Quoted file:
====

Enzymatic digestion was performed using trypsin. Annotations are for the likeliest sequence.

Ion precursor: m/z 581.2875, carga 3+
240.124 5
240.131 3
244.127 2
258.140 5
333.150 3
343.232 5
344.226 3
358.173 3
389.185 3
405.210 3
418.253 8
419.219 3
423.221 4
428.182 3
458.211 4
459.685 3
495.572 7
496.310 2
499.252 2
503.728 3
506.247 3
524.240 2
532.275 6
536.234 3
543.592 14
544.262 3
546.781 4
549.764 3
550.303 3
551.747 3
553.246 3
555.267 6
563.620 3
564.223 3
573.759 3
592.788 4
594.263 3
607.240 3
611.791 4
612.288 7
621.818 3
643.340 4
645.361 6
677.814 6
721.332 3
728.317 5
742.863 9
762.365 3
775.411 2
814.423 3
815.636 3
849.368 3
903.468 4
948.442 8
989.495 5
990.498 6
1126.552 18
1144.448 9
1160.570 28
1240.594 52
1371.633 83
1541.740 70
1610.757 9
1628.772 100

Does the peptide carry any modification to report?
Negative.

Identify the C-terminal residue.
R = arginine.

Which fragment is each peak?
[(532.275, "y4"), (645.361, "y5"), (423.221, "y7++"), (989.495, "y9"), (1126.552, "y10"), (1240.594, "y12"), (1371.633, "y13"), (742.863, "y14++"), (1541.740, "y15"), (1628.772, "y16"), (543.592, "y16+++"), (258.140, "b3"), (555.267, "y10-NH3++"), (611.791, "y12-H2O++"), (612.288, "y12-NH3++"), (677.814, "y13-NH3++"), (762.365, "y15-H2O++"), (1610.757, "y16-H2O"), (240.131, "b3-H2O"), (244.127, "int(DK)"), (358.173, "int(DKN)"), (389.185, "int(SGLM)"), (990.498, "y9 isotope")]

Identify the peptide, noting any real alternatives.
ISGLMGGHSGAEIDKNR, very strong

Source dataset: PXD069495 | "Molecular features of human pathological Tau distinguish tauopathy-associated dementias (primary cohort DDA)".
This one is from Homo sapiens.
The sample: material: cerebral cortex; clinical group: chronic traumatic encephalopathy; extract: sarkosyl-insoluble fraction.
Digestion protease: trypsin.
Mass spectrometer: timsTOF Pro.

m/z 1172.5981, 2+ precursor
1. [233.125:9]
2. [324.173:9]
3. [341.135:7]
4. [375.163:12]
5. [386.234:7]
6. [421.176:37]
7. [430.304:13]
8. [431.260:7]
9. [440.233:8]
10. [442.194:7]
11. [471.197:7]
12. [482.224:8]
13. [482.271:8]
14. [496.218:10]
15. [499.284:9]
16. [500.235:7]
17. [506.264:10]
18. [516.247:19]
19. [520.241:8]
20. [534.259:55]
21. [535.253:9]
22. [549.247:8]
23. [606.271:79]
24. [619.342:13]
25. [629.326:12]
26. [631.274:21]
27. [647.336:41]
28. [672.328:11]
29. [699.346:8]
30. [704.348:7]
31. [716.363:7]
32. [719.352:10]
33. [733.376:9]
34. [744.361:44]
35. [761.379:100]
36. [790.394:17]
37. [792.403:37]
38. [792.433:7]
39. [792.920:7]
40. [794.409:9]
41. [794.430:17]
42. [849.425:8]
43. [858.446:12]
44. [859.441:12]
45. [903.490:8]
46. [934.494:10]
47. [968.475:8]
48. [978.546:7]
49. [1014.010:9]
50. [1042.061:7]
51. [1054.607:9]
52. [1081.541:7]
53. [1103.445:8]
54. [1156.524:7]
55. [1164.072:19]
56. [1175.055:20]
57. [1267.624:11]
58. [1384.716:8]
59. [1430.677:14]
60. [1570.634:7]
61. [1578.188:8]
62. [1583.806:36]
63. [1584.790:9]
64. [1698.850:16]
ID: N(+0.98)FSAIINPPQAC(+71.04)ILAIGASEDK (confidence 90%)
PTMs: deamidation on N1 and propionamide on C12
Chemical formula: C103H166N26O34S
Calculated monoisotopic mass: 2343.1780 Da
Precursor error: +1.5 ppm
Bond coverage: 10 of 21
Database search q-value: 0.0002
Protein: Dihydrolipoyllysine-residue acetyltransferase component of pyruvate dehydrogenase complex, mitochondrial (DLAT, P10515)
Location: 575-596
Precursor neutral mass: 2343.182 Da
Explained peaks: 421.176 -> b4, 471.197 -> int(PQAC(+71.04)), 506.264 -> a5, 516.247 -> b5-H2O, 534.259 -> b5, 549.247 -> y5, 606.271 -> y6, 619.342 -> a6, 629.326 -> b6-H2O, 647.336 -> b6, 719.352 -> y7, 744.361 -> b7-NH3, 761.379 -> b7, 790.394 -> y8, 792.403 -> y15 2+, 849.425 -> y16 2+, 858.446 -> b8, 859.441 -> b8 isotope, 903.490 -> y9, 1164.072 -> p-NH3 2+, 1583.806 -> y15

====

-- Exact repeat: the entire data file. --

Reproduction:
Enzymatic digestion was performed using trypsin. Annotations are for the likeliest sequence.

Ion precursor: m/z 581.2875, carga 3+
240.124 5
240.131 3
244.127 2
258.140 5
333.150 3
343.232 5
344.226 3
358.173 3
389.185 3
405.210 3
418.253 8
419.219 3
423.221 4
428.182 3
458.211 4
459.685 3
495.572 7
496.310 2
499.252 2
503.728 3
506.247 3
524.240 2
532.275 6
536.234 3
543.592 14
544.262 3
546.781 4
549.764 3
550.303 3
551.747 3
553.246 3
555.267 6
563.620 3
564.223 3
573.759 3
592.788 4
594.263 3
607.240 3
611.791 4
612.288 7
621.818 3
643.340 4
645.361 6
677.814 6
721.332 3
728.317 5
742.863 9
762.365 3
775.411 2
814.423 3
815.636 3
849.368 3
903.468 4
948.442 8
989.495 5
990.498 6
1126.552 18
1144.448 9
1160.570 28
1240.594 52
1371.633 83
1541.740 70
1610.757 9
1628.772 100

Does the peptide carry any modification to report?
Negative.

Identify the C-terminal residue.
R = arginine.

Which fragment is each peak?
[(532.275, "y4"), (645.361, "y5"), (423.221, "y7++"), (989.495, "y9"), (1126.552, "y10"), (1240.594, "y12"), (1371.633, "y13"), (742.863, "y14++"), (1541.740, "y15"), (1628.772, "y16"), (543.592, "y16+++"), (258.140, "b3"), (555.267, "y10-NH3++"), (611.791, "y12-H2O++"), (612.288, "y12-NH3++"), (677.814, "y13-NH3++"), (762.365, "y15-H2O++"), (1610.757, "y16-H2O"), (240.131, "b3-H2O"), (244.127, "int(DK)"), (358.173, "int(DKN)"), (389.185, "int(SGLM)"), (990.498, "y9 isotope")]

Identify the peptide, noting any real alternatives.
ISGLMGGHSGAEIDKNR, very strong

Source dataset: PXD069495 | "Molecular features of human pathological Tau distinguish tauopathy-associated dementias (primary cohort DDA)".
This one is from Homo sapiens.
The sample: material: cerebral cortex; clinical group: chronic traumatic encephalopathy; extract: sarkosyl-insoluble fraction.
Digestion protease: trypsin.
Mass spectrometer: timsTOF Pro.

m/z 1172.5981, 2+ precursor
1. [233.125:9]
2. [324.173:9]
3. [341.135:7]
4. [375.163:12]
5. [386.234:7]
6. [421.176:37]
7. [430.304:13]
8. [431.260:7]
9. [440.233:8]
10. [442.194:7]
11. [471.197:7]
12. [482.224:8]
13. [482.271:8]
14. [496.218:10]
15. [499.284:9]
16. [500.235:7]
17. [506.264:10]
18. [516.247:19]
19. [520.241:8]
20. [534.259:55]
21. [535.253:9]
22. [549.247:8]
23. [606.271:79]
24. [619.342:13]
25. [629.326:12]
26. [631.274:21]
27. [647.336:41]
28. [672.328:11]
29. [699.346:8]
30. [704.348:7]
31. [716.363:7]
32. [719.352:10]
33. [733.376:9]
34. [744.361:44]
35. [761.379:100]
36. [790.394:17]
37. [792.403:37]
38. [792.433:7]
39. [792.920:7]
40. [794.409:9]
41. [794.430:17]
42. [849.425:8]
43. [858.446:12]
44. [859.441:12]
45. [903.490:8]
46. [934.494:10]
47. [968.475:8]
48. [978.546:7]
49. [1014.010:9]
50. [1042.061:7]
51. [1054.607:9]
52. [1081.541:7]
53. [1103.445:8]
54. [1156.524:7]
55. [1164.072:19]
56. [1175.055:20]
57. [1267.624:11]
58. [1384.716:8]
59. [1430.677:14]
60. [1570.634:7]
61. [1578.188:8]
62. [1583.806:36]
63. [1584.790:9]
64. [1698.850:16]
ID: N(+0.98)FSAIINPPQAC(+71.04)ILAIGASEDK (confidence 90%)
PTMs: deamidation on N1 and propionamide on C12
Chemical formula: C103H166N26O34S
Calculated monoisotopic mass: 2343.1780 Da
Precursor error: +1.5 ppm
Bond coverage: 10 of 21
Database search q-value: 0.0002
Protein: Dihydrolipoyllysine-residue acetyltransferase component of pyruvate dehydrogenase complex, mitochondrial (DLAT, P10515)
Location: 575-596
Precursor neutral mass: 2343.182 Da
Explained peaks: 421.176 -> b4, 471.197 -> int(PQAC(+71.04)), 506.264 -> a5, 516.247 -> b5-H2O, 534.259 -> b5, 549.247 -> y5, 606.271 -> y6, 619.342 -> a6, 629.326 -> b6-H2O, 647.336 -> b6, 719.352 -> y7, 744.361 -> b7-NH3, 761.379 -> b7, 790.394 -> y8, 792.403 -> y15 2+, 849.425 -> y16 2+, 858.446 -> b8, 859.441 -> b8 isotope, 903.490 -> y9, 1164.072 -> p-NH3 2+, 1583.806 -> y15